A great man is one who collects knowledge the way a bee collects honey and uses it to help people overcome the difficulties they endure - hunger, ignorance and disease!
- Nikola Tesla

Remember, remember always, that all of us, and you and I especially, are descended from immigrants and revolutionists.
- Franklin Roosevelt

While their territory has been devastated and their homes despoiled, the spirit of the Serbian people has not been broken.
- Woodrow Wilson

Helen Delich Bentley, congresswoman who was a staunch advocate of the port of Baltimore, dies

Helen Delich Bentley, the colorful and cantankerous former Maryland congresswoman whose fierce advocacy for the port of Baltimore led to its being named in her honor, died Saturday. 

Mrs. Bentley, who was 92, died at her home in Timonium, said longtime aide Key Kidder. She had brain cancer.

She had a long and varied career that took her from The Baltimore Sun newsroom to the Federal Maritime Commission to the U.S. House of Representatives. She ran for governor in 1994 but lost in the Republican primary.

"Congresswoman Bentley worked with tenacity, energy, and passion on behalf of her constituents, making her a rare breed in politics and a role model to public servants across Maryland," Gov. Larry Hogan, also a Republican, said Saturday. "She was a trailblazer for women in media and government, a longtime champion for manufacturing, maritime issues, and the Port of Baltimore which proudly bears her name as an everlasting tribute to her achievements." 

He ordered flags in Maryland to fly at half-staff.

More: The Baltimore Sun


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People Directory

Borislav Stanic

Borislav Stanic is an art-lover who came to L.A. from Belgrade, Yugoslavia (now Serbia), on a visit 23 years ago and decided to stay.

In Europe, he'd been an author and publisher of art books; hoping to find an L.A. museum guide for his own use, he discovered that none existed and decided to fill the gap.

His Los Angeles Attractions (Museon Publishing) is an exhaustive guide to every collection of art, artifacts and vehicles, every historic site, aquarium, botanical garden and zoo he's been able to uncover in Los Angeles County, the world may well conclude that it didn't know the half of it.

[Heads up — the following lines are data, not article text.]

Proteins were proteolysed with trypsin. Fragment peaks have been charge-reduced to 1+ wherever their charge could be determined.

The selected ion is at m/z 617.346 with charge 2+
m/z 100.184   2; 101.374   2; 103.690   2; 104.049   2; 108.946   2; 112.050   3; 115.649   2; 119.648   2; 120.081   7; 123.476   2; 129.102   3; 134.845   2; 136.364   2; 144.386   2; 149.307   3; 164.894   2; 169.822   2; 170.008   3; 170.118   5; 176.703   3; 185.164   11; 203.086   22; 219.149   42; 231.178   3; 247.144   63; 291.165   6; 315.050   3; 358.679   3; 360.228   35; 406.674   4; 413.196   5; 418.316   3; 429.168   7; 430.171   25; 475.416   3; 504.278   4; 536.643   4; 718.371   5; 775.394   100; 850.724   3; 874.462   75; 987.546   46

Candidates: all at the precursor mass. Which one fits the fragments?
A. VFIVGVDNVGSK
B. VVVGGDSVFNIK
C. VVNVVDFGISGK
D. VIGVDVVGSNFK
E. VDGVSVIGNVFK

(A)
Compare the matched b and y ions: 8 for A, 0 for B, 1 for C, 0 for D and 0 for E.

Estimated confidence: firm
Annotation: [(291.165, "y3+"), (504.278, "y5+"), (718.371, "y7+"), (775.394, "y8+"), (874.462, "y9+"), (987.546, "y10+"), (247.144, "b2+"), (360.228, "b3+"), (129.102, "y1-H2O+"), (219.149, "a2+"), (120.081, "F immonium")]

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Publishing

Notes On Ecumenism

Written in 1972 by St. Abba Justin Popovich, edited by Bishop Athanasius Yevtich, translated from Serbian by Aleksandra Stojanovich, and proofread by Fr Miroljub Ruzich

Abba Justin’s manuscript legacy (on which Bishop Athanasius have been working for a couple of years preparing an edition of The Complete Works ), also includes a parcel of sheets/small sheets of paper (in the 1/4 A4 size) with the notes on Ecumenism (written in pencil and dating from the period when he was working on his book “The Orthodox Church and Ecumenism”; there are also references to the writings of St. Bishop Nikolai [Velimirovich], short excerpts copied from his Sermons, some of which were quoted in the book).

The editor presents the Notes authentically, as he has found them in the manuscripts (his words inserted in the text, as clarification, are put between the slashes /…/; all the footnotes are ours).—In the appendix are present the facsimiles of the majority of Abba’s Notes which were supposed to be included in his book On Ecumenism (written in haste then, but now significantly supplemented with these Notes. The Notes make evident the full extent of Justin’s profundity as a theologian and ecclesiologist of the authentic Orthodoxy).—The real Justin is present in these Notes: by his original language, style, literature, polemics, philosophy, theology, and above all by his confession of the God-man Christ and His Church. He confesses his faith, tradition, experience and his perspective on man, on the world and on Europe—invariably in the Church and from the Church, in the God-man Christ and from Him, just as he did in all of his writings and in his entire life and theologizing.